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A Critical Examination of his Theology and Practice
By Stephen Sizer
Rodney Howard-Browne has been invited by some of the larger Charismatic churches in London to minister at an event called "Signs and Wonders 95" at Olympia.

Given his status as the "Controversial figure behind the Toronto Blessing" (Alpha, December 1994, p.3), it is important to examine his approach to ministry and theological understanding of this phenomena. There we find many disturbing parallels with other heretical "word-faith" teachers.

The following is an assessment of Rodney Howard-Browne's ministry based on an interview with him contained in Charisma Magazine in August 1994. The conclusions drawn are substantiated from material taken from videos of his ministry at Woodgate Church in Birmingham, England, in June 1994, and Kenneth Copeland's church in August 1994.

Rodney Howard-Browne claims to be the "Holy Ghost bar-tender", the man through whom God has been bringing an end-time revival to many parts of the world since 1989. He is also attributed to be the source of what has come to be known as the "Toronto Blessing".


Howard-Browne clearly assumes he has the kind of relationship with God which enables him to order God about. Describing his "spiritual crisis" in 1979 he prayed, "Either You come down here or I will come up there and touch you." Suddenly he claims "his whole body felt like it was on fire. He began to laugh uncontrollably...I was plugged into heaven's electric supply, and since then my desire has been to go and plug other people in."

"Either you come down here or..." is certainly not the way the Bible instructs us to speak to the Lord God Almighty. In 1989 when he began his ministry in America, people began to fall out of their seats, laughing and crying. "The noise got so loud that Howard-Browne had to interrupt his sermon. "Lord, You're ruining my meeting," the evangelist complained. He says God replied: "The way your meetings have been going lately, they deserve to be ruined. I will move all the time if you allow Me to move."

So Howard-Browne believes his god is not only subservient but also dependent on him "if you allow me to move." This is not the God who has revealed Himself in the Bible.


Howard-Browne claims to have tapped into "heaven's electric supply" and has apparently "amazed long-time renewal leaders with his knack for dispensing the Spirit's power." He understands his ministry as that of a "bartender" who acts as a "spiritual conduit" in which the presence of the Holy Spirit is defined in terms of a "high-voltage" power current. Such irreverent language is distinctly contrary to the way Scripture speaks of the Holy Spirit working through someone.

The article further claims that Howard-Browne's view of spiritual power is similar to certain 1940's preachers such as Norman Vincent Peale and Peter Marshall, who taught that Christians can tap into the Holy Spirit's anointing like a divine current." This view of the Holy Spirit as a "great power" appears remarkably similar to that of Simon Magus the sorcerer (Acts 8:9-25). These "power encounters" of Howard-Browne cause people to shake, fall at his feet and convulse in uncontrollable laughter. "Many people lie on the floor giggling, sometimes for hours after he has touched them on the forehead. Some of them stumble out of their church hours later, as if intoxicated."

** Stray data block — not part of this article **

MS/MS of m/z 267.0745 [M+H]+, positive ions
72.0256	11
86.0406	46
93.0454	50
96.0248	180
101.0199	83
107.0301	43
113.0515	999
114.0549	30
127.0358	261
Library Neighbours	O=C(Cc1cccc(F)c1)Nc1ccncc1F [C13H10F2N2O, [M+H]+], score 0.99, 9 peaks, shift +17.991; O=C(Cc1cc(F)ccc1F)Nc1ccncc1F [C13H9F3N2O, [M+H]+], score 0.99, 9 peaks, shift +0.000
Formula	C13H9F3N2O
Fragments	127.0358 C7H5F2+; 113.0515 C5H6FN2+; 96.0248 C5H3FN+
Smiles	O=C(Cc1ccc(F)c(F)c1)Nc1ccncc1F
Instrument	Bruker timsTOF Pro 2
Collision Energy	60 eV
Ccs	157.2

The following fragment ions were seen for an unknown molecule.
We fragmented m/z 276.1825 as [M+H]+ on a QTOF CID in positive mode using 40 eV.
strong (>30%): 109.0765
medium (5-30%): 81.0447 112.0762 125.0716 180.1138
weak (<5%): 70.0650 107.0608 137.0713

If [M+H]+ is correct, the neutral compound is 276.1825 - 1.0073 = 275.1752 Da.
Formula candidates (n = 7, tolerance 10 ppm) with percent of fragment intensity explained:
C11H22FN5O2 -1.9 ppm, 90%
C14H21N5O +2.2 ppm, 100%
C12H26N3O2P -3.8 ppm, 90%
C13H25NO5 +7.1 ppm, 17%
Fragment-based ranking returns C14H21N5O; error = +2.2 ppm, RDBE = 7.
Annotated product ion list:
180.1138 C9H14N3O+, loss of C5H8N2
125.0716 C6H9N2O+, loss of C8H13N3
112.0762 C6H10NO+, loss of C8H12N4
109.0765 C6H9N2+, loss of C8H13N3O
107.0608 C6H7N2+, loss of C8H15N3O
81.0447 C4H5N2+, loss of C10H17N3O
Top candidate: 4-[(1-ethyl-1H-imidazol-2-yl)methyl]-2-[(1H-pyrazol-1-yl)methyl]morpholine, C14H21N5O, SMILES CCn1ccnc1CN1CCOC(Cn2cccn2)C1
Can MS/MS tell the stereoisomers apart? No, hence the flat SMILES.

In contrast the Scriptures teach that one of the fruit of the Holy Spirit's presence is self-control (Galatians 5:22-23), something distinctly lacking in Howard-Browne's ministry.


In what is a lengthy and detailed six page assessment of Howard-Browne's ministry there is only one reference to the Lord Jesus Christ, and that is in the context of the claim that "He committed his life to Christ at age 5". In contrast there are eleven references to the Holy Spirit, and frequent mention of "revival" and "healing" .

For someone who claims to be an evangelist (that is who proclaims the good news of Jesus Christ), such an imbalance is disturbing when the express purpose of the coming of the Holy Spirit at Pentecost was to "glorify Christ" and make him known. (John 16:14; Acts 1:8). This however does not appear to be the emphasis of Howard-Browne's "evangelistic" ministry.


Howard-Browne claims that "the proof that this is a move of God is that when I leave, it doesn't stop". He is merely the "Holy Ghost bartender. I just serve the new wine and invite them to drink." In fact all it "proves" is that there are spiritual forces at work.

Howard-Browne describes, for example, what happened at the Oral Roberts University. "One night I was preaching on hell and laughter just hit the whole place." "The more I told people what hell was like, the more they laughed...." Satan may laugh about hell, but not Jesus. The way Jesus spoke about hell was no laughing matter. There are several other references in the article to solemn liturgies and even sermons being "drowned out" by laughter, making "whatever is being said from the pulpit irrelevant." One advocate admitted that "laughter broke out during the consecratory prayer for the Eucharist (when we remember the body of Christ broken, and his blood shed), normally the most solemn part of the service." Are these the kind of things we should expect from a man who is full of the Holy Spirit, or an evil spirit?


He is also prone to criticise those who question his ministry. "Howard-Browne disparages those who try and apply a theological test to his methods." "You can't understand what God is doing in these meetings with an analytical mind," he says. "The only way you're going to understand what God is doing is with your heart." "Words have become meaningless in our society," he says, "Signs and wonders are what must capture our attention."

This is in direct contradiction to what the Scriptures teach. For example,

"He answered, "A wicked and adulterous generation asks for a miraculous sign! But none will be given it except the sign of the prophet Jonah. (Matthew 12:39)

"If anyone is ashamed of me and my words in this adulterous and sinful generation, the Son of Man will be ashamed of him when he comes in his Father's glory with the holy angels." (Mark 8:38)

"He said to him, 'If they do not listen to Moses and the Prophets, they will not be convinced even if someone rises from the dead.' " (Luke 16:31)

"The coming of the lawless one will be in accordance with the work of Satan displayed in all kinds of counterfeit miracles, signs and wonders," (2 Thes. 2:9)